28 Feb All is forgiven
I was raised as a Catholic but sadly I’m lapsed (I confess). Confession is a central part of religious observance in the Catholic faith and offers both redemption and crucially an opportunity for people to unburden themselves of their guilty secrets.
The procedure for the uninitiated is as follows
Periodically (in my case every forty years whether I need it or not) the penitent attends church and enters what resembles a wooden cupboard. Inside is a seat and a (not quite) opaque grille in the wall.
On the other side of the grille is the silhouetted anonymous figure of the priest. You tell the priest your sins, there’s some discussion and the priest assigns you a penance which comprises a series of prayers which, on leaving the Confessional, you recite to seek salvation from God.
The content and number of prayers is absolutely immaterial, this is about the belief that your soul can be saved and your remorse and repentance. On the face of it, it’s a pretty good deal.
I’m not about to mock or deride this process because the act of confession actually demonstrates a central tenet of Christian faith. That no matter how sinful an individual has been their soul is never beyond salvation provided they genuinely regret their sins and seek redemption.
Similarities with safe and unsafe acts
In SUSA it’s not what you see that’s important, it’s what you discuss. You can walk around all day in most workplaces and see only safe activity (which you reinforce through praise). Generally the unsafe acts are not seen but are drawn out by allowing people to confess their misdemeanours to the SUSA coach.
This is where the parallels start.
The confessional is ostensibly anonymous, yes you know who is on the other side of the screen and any priest who is familiar with his flock will have a pretty good idea of who’s sitting on your side. This isn’t the point, the point is trust.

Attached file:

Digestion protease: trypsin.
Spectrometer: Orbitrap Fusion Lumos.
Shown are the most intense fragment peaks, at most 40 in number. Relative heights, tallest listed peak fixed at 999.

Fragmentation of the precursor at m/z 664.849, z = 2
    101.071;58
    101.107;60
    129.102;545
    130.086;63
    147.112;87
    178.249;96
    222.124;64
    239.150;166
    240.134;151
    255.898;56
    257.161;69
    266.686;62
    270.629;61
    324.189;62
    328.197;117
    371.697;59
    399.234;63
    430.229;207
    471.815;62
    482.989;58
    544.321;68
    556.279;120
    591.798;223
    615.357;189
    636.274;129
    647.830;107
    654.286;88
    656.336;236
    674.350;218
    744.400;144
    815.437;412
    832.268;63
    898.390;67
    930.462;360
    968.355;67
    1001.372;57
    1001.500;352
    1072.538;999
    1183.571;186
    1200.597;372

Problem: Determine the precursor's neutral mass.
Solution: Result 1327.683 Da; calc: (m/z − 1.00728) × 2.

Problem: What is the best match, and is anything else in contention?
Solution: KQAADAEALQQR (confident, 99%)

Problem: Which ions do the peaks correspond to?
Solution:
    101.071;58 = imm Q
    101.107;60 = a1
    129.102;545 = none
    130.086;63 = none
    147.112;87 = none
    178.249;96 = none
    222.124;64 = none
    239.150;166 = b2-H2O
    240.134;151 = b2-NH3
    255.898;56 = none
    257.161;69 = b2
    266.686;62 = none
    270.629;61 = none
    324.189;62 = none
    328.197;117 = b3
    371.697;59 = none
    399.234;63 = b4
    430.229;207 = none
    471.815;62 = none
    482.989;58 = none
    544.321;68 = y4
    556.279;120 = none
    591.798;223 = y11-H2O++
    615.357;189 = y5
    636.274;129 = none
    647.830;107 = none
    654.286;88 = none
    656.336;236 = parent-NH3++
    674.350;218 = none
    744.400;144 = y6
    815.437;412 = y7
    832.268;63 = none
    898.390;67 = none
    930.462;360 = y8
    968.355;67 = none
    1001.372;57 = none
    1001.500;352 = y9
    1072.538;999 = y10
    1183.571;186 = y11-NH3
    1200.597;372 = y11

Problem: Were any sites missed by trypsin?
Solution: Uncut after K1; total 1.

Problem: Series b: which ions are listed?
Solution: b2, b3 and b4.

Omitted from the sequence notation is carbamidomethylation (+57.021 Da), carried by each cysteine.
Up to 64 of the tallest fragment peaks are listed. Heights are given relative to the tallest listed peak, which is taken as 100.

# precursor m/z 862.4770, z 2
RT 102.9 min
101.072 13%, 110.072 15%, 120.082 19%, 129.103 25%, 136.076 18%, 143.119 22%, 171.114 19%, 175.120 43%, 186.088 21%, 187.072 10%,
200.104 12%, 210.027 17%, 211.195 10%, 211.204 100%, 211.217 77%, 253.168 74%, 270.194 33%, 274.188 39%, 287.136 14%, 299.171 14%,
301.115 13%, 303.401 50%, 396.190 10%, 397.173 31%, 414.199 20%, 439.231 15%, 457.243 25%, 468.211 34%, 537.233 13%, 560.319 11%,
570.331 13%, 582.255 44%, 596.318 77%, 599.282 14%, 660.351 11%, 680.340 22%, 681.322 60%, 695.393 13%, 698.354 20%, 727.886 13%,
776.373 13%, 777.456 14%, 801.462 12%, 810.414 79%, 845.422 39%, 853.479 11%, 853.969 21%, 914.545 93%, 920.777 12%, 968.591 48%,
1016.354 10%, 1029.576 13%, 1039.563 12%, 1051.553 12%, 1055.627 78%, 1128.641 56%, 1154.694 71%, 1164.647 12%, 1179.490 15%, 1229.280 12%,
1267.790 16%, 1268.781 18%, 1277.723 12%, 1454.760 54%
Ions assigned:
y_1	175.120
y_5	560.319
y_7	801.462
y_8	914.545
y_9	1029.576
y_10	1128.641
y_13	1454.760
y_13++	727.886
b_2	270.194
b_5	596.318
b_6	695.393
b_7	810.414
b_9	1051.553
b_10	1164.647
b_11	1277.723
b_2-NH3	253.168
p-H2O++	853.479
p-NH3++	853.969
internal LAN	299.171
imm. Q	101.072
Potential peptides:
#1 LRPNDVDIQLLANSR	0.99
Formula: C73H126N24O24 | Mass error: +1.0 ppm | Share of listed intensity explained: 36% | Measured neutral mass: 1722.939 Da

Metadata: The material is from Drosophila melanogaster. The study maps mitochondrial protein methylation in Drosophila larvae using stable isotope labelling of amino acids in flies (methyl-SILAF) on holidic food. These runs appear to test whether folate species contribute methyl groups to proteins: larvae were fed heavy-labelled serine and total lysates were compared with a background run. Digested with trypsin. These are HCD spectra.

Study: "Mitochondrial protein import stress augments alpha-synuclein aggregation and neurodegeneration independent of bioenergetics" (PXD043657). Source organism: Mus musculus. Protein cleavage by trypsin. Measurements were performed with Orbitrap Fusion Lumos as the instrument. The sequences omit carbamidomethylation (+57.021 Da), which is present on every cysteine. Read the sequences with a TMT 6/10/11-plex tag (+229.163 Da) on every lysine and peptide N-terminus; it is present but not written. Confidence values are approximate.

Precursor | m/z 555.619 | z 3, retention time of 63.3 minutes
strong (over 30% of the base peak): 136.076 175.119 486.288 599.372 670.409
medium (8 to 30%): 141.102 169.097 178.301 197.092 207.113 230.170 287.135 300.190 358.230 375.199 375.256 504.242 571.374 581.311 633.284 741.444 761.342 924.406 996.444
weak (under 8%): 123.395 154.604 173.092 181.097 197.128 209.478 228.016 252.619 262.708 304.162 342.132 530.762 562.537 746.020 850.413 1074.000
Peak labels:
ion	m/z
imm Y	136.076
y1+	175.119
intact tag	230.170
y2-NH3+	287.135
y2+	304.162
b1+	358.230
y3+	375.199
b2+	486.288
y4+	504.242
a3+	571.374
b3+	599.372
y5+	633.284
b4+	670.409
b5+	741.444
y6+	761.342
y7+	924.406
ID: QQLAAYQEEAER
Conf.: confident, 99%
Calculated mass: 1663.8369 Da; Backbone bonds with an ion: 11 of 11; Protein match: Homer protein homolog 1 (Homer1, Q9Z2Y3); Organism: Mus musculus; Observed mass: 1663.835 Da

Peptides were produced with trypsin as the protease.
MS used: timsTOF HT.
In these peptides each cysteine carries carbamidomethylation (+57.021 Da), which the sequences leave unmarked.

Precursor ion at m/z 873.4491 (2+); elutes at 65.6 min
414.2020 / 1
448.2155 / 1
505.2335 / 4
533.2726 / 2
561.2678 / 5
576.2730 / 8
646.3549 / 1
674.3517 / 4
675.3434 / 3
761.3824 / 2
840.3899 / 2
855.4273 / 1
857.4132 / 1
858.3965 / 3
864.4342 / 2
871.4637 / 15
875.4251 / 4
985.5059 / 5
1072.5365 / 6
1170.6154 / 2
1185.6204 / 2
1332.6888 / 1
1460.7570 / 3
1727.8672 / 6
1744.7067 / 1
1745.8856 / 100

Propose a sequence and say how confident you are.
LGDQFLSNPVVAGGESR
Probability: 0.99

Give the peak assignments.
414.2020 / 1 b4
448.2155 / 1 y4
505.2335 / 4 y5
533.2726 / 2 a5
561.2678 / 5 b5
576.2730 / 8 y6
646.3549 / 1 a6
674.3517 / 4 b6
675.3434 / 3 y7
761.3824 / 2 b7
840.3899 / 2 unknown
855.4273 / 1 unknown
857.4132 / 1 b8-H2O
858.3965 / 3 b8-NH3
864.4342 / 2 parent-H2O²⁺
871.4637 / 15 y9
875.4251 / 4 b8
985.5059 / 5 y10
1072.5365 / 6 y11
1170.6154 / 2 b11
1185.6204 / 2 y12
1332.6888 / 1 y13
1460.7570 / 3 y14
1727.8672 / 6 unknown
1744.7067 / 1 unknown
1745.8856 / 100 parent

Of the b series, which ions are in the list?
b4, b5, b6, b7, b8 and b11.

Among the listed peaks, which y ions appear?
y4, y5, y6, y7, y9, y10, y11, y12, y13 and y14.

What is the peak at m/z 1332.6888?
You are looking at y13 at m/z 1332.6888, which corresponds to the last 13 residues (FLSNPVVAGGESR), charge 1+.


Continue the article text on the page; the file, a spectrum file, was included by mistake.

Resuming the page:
The penitent has faith that his sins will go no further and will never be alluded to again no matter how heinous they might be (see Montgomery Clift in I confess).
For SUSA to work the bargain has to be the same.
People will only reveal their unsafe acts if they’re confident that what they say won’t rebound on them personally and will not drop someone in it.
Of course the SUSA coach can’t offer absolution but it does allow someone to unburden themselves and tell someone how it really is. The nature of confession in SUSA is often oblique and this means SUSA coaches have to listen. Examples of this include:
“Well I always follow procedure on this job” – this individual is screaming out for you to ask “so what do other people sometimes do?”
“If we aren’t in a rush then I do it this way” – you’ve simply got to ask “what do you do when you are in a rush then?”
“Usually I do it this way” – “Err… What happens ‘unusually’?”
Or an even more obvious invitation to reveal unsafe activity:
“You should see what I’m going to do next!” – At this point the SUSA coach has two options: “I’d love to but I’m very busy” and walk away or do the right thing and find out what horrendous course of action is being proposed.
Your learning points
- SUSA coaches have to demonstrate impeccable integrity
- The SUSA process must be seen as trustworthy
- SUSA is rarely about what is seen but more about what is revealed by discussion
- SUSA coaches must listen hard for penitents who just need to be asked one more question to confess
Here endeth the lesson. But I leave you with a further question. Does coveting Lorraine Kelly constitute a sin?